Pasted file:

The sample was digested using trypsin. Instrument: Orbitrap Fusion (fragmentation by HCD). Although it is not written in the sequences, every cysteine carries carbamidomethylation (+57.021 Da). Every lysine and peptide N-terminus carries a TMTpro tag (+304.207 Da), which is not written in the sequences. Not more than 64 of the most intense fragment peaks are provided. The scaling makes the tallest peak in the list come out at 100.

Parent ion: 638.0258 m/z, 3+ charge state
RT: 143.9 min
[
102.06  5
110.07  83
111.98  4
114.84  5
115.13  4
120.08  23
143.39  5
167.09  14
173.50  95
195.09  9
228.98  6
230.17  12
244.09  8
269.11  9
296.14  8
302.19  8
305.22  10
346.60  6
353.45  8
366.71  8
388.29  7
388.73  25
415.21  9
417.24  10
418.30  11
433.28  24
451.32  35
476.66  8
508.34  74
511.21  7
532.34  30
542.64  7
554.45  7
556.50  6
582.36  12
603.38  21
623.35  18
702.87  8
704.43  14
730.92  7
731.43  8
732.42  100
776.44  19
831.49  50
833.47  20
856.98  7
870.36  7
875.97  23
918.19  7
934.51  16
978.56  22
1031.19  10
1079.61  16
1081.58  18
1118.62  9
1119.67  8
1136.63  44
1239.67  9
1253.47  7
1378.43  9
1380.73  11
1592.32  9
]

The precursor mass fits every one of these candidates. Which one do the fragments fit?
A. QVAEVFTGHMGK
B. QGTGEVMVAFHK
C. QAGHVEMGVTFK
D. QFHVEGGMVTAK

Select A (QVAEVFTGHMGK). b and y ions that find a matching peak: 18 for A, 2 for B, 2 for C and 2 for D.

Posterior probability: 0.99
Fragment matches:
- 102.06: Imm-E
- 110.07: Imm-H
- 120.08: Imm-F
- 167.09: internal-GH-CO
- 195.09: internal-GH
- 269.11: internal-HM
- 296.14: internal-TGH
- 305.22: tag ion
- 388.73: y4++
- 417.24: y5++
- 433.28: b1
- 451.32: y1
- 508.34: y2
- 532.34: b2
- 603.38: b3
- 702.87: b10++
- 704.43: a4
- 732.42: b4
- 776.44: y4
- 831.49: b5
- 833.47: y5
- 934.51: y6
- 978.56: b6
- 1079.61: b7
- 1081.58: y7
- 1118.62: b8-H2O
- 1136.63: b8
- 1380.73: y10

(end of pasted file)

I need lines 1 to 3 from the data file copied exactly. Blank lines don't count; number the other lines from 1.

The sample was digested using trypsin. Instrument: Orbitrap Fusion (fragmentation by HCD). Although it is not written in the sequences, every cysteine carries carbamidomethylation (+57.021 Da). Every lysine and peptide N-terminus carries a TMTpro tag (+304.207 Da), which is not written in the sequences. Not more than 64 of the most intense fragment peaks are provided. The scaling makes the tallest peak in the list come out at 100.

Parent ion: 638.0258 m/z, 3+ charge state
RT: 143.9 min